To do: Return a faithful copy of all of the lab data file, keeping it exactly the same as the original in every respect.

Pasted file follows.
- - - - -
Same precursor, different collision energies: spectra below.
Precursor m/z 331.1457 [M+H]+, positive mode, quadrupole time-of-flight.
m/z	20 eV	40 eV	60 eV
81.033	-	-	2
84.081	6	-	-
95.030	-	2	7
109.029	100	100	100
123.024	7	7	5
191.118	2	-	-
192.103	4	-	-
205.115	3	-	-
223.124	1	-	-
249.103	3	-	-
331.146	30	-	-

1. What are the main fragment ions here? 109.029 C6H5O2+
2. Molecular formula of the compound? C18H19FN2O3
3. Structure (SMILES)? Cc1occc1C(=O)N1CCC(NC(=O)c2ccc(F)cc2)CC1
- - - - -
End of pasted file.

Same precursor, different collision energies: spectra below.
Precursor m/z 331.1457 [M+H]+, positive mode, quadrupole time-of-flight.
m/z	20 eV	40 eV	60 eV
81.033	-	-	2
84.081	6	-	-
95.030	-	2	7
109.029	100	100	100
123.024	7	7	5
191.118	2	-	-
192.103	4	-	-
205.115	3	-	-
223.124	1	-	-
249.103	3	-	-
331.146	30	-	-

1. What are the main fragment ions here? 109.029 C6H5O2+
2. Molecular formula of the compound? C18H19FN2O3
3. Structure (SMILES)? Cc1occc1C(=O)N1CCC(NC(=O)c2ccc(F)cc2)CC1